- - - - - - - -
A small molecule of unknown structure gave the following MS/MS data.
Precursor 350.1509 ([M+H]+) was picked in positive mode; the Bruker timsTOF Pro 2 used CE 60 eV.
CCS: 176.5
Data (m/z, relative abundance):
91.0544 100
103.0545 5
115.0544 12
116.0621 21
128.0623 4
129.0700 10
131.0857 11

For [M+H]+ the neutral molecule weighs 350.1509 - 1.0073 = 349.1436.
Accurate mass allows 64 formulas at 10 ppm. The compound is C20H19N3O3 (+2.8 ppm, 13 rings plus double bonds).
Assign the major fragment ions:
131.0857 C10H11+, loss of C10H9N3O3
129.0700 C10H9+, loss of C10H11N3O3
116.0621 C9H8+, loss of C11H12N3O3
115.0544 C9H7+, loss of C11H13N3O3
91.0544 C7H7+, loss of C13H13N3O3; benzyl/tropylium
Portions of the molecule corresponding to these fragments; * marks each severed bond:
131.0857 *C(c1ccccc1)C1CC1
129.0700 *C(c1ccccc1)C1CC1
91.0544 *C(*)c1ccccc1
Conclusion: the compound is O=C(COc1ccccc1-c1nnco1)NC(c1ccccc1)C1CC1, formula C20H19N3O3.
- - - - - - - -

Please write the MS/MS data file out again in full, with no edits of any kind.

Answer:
A small molecule of unknown structure gave the following MS/MS data.
Precursor 350.1509 ([M+H]+) was picked in positive mode; the Bruker timsTOF Pro 2 used CE 60 eV.
CCS: 176.5
Data (m/z, relative abundance):
91.0544 100
103.0545 5
115.0544 12
116.0621 21
128.0623 4
129.0700 10
131.0857 11

For [M+H]+ the neutral molecule weighs 350.1509 - 1.0073 = 349.1436.
Accurate mass allows 64 formulas at 10 ppm. The compound is C20H19N3O3 (+2.8 ppm, 13 rings plus double bonds).
Assign the major fragment ions:
131.0857 C10H11+, loss of C10H9N3O3
129.0700 C10H9+, loss of C10H11N3O3
116.0621 C9H8+, loss of C11H12N3O3
115.0544 C9H7+, loss of C11H13N3O3
91.0544 C7H7+, loss of C13H13N3O3; benzyl/tropylium
Portions of the molecule corresponding to these fragments; * marks each severed bond:
131.0857 *C(c1ccccc1)C1CC1
129.0700 *C(c1ccccc1)C1CC1
91.0544 *C(*)c1ccccc1
Conclusion: the compound is O=C(COc1ccccc1-c1nnco1)NC(c1ccccc1)C1CC1, formula C20H19N3O3.